atomic_fungus (atomic_fungus) wrote,

#3303: First rehearsal for me

And boy are my arms tired!

Having had a first run through the script for real, I can say it doesn't look too too difficult for me to handle. There is an additional solo (so I've got two). I didn't know about the second one because it just says "SOLO 2" in the script, and the CD has a kid singing that part in that song rather than "Dad".

Still, not too shabby for my first rehearsal. Seems like it'll do.

* * *

A month ago, having gotten my fiber optic "UFO" lamp cleaned up and working again, I had a hankering to also plug the plasma globe in and get it working, too. I can't remember why I stopped using my accent lights (except--of course--that I simply had nothing else to worry about) but I bought the damn things for a reason, after all.

Anyway, the fiber optic lamp was pretty easy despite the extreme festoon of cobwebs it had. I washed it off in the kitchen sink, then ran a comb through it to re-separate the strands. It's fine.

But then again, its power supply had remained plugged into it all this time. Not so with the plasma globe; I couldn't find the wall wart for it.

The label on the bottom says "12 V AC" and all the wall warts I found were 12 V DC. Now, I knew that I hadn't put the lamp on the top shelf and buried its power supply somewhere in the nethermost reaches of the basement, but I simply could not find the damn thing.

It occurred to me that--hey!--I've got a bachelor's degree in electronics and am therefore qualified to build a 12 V AC power supply. I've done it before, and as far as I know the thing is still working. (I wish I knew where it was. It was for a very cheap stereo amplifier I bought from a surplus store, and that thing was pretty cool.)

But then I thought, "Maybe I ought to crack open the case on the thing and see what the circuit looks like, first." You see, you rarely see AC wall warts; they're almost always DC. Maybe the label was put on by a maniac or something. But high voltage devices like a plasma globe are generally AC devices, just because of the physics of the circuitry. Still, the thing's far too light to have any kind of big transformer in it.

Last night I finally got around to it, and pulled the bottom off; and lo and behold, what did I see, but four diodes of exactly the same type in a neat array right next to where the power wires went into the circuit board. Do you know what that means?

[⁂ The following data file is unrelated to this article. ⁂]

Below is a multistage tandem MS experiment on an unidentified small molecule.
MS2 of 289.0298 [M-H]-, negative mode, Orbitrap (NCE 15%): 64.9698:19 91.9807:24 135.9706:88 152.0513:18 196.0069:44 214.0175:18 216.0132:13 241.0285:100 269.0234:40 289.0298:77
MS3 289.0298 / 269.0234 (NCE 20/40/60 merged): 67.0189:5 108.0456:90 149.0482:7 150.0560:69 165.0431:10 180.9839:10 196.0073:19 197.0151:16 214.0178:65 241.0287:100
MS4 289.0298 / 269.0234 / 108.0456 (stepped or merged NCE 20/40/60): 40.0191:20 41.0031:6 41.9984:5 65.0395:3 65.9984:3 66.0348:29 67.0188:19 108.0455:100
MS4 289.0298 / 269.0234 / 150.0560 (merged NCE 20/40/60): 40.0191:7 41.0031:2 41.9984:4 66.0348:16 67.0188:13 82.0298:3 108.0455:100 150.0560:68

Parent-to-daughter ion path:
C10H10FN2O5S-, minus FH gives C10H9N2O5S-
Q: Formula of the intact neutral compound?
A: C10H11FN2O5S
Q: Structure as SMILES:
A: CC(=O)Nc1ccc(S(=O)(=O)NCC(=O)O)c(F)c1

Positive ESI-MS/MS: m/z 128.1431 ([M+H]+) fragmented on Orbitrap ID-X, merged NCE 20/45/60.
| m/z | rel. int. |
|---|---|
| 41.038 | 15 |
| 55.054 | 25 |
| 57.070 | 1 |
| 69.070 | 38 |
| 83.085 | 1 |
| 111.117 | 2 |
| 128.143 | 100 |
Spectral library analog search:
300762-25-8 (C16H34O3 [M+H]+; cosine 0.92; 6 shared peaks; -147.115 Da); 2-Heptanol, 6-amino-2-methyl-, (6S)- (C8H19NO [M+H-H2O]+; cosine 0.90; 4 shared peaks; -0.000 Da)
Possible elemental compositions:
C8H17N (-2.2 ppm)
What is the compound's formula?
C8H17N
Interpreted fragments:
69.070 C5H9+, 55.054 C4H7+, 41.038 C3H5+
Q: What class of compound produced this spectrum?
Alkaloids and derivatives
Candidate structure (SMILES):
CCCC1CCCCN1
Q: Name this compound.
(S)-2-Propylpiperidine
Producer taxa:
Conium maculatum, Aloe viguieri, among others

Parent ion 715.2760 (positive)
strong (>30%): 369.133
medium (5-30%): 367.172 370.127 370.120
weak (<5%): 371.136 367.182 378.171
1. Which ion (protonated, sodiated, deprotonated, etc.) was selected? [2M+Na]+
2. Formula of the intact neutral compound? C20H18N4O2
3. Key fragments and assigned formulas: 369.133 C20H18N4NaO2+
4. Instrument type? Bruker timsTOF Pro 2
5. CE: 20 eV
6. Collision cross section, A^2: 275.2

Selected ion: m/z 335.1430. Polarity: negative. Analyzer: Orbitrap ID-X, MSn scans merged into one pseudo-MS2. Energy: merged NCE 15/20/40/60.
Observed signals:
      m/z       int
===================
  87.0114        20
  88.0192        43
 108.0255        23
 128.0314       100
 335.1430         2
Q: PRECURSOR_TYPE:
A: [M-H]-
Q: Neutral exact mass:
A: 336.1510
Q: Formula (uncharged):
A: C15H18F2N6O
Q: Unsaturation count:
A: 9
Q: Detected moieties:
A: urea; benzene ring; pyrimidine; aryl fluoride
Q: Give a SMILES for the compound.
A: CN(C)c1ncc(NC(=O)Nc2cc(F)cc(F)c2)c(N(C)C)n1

It means bridge rectifier, that's what it means. 99 times out of 100 if you have power wires -> four identical diodes right next to each other in a neat array, you're taking AC and making it into (admittedly lumpy) DC.

And since this was made to be an extra-cheap $20 accent lamp, there's no way the guys who designed it would use a dedicated bridge rectifier part for $0.05 each when they could use four 1N400 diodes for $0.005 each.

(And I am probably overestimating the per-diode cost of 1N400 diodes in bulk.)

So I put the bottom plate back on, grabbed a 12 V DC power supply, plugged it in, and tried it out, ready to yank the cord if the thing did anything other than power up normally. Well, it powered up normally, and my plasma globe now works again. Whee!

So now, every so often, I stop what I'm doing, touch the globe, and make "electrocution" noises.

* * *

Vox Day: "Feminism is a failure."

Scientific study suggests that plainer women are more likely to be career-oriented.

Same vein: The Feminist War on Men.

* * *

Karl Denninger has a really good pro-2nd Amendment rant today.

* * *

Here's a list of "the top 10 overrated songs of all time".

I'll save you the suspense: "Imagine" is #1. As it should be:
There are no words for how truly evil and terrible this song is; Kurt Schlichter has done a masterful job of epically fisking this small shard of utter and complete rubbish. First, the aesthetics. It begins with some pretentious piano chords to set the mood: this will be a deep song. Lennon sings it in cloyingly whiny fashion, like a schoolgirl who has discovered that there are starving people in Africa for the first time. It’s vomit-inducing bad. And the music itself is not just unspectacular, it’s blasé. It commits the worst musical sin: it is completely boring.

But that’s not what makes this song so horrible. For that, we have to examine the lyrics, which are not just ignorant, but Soviet-style ignorant. It’s a communist, atheist song, pure and simple.
This is 100% accurate. (Possibly 150%.)

Bob Dylan's "Like a Rolling Stone" is #2. One reason is that Dylan "...sings like a cat being run over by a nail-studded steamroller."

And #9 is a song by U2. "U2 is second only to The Beatles in the pantheon of overrated bands. Pretentious, whiny, boring." Annoying. Yeah.

I'd argue with #7, "Born to Run" by Bruce Springsteen. Not because I like that song, but because Springsteen's "Born in the USA" is much worse. Six chords on the keyboard, over and over and over and over again; it's not a song so much as it's a lead-in that old Bruce contorted way out of shape.